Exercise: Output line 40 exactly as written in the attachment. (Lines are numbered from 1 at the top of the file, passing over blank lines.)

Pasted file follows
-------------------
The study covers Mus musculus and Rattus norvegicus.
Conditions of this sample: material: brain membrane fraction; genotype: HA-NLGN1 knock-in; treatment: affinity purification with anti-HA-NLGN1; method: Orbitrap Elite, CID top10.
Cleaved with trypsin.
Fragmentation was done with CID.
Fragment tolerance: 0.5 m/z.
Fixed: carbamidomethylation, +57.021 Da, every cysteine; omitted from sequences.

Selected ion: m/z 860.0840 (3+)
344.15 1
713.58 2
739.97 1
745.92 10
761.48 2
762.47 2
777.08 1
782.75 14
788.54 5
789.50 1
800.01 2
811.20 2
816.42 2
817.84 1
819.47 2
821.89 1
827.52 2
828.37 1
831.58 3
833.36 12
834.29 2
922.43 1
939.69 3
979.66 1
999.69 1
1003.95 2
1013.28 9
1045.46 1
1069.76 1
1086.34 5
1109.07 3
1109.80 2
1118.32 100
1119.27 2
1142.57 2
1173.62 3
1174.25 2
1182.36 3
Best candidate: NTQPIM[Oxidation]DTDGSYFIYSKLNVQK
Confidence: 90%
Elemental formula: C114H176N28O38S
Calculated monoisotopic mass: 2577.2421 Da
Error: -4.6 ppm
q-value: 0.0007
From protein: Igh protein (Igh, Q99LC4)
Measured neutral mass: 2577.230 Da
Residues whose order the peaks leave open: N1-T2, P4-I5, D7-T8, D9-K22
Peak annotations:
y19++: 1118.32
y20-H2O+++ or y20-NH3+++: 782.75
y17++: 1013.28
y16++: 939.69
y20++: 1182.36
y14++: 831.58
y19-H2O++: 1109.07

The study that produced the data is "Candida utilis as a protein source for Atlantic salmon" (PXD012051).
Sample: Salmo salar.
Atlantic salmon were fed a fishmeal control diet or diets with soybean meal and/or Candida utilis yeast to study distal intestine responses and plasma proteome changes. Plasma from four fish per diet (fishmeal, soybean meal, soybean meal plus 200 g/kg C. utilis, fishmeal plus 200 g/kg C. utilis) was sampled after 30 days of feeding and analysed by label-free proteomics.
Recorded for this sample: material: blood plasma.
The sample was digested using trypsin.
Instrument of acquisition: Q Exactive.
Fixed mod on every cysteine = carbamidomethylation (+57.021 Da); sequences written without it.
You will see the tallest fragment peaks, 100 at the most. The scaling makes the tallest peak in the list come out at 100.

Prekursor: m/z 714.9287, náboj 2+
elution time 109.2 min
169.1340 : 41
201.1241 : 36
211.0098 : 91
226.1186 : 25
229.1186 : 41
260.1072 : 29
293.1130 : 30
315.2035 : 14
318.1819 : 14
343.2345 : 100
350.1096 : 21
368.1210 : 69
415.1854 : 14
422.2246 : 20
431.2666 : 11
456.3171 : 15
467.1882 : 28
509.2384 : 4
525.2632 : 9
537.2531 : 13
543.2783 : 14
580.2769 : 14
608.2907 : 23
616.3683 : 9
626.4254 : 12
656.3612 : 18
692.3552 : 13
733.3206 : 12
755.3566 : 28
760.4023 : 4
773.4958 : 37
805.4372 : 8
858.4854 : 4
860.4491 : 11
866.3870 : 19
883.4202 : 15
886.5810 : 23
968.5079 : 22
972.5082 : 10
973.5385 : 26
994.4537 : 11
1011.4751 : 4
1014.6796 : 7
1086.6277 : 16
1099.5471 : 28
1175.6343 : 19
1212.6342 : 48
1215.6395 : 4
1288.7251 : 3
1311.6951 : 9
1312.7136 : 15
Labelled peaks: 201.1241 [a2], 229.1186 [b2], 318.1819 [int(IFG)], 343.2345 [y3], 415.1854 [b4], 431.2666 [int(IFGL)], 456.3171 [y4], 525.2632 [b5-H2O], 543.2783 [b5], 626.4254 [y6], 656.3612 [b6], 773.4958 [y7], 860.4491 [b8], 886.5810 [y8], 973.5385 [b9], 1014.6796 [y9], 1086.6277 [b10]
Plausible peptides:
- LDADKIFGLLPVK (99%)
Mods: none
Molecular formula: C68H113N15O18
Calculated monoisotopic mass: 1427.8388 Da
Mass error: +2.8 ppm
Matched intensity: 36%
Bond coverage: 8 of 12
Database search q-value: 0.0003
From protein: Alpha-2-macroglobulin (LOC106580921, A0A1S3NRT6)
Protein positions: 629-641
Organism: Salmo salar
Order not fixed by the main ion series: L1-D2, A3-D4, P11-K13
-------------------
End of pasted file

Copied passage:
1118.32 100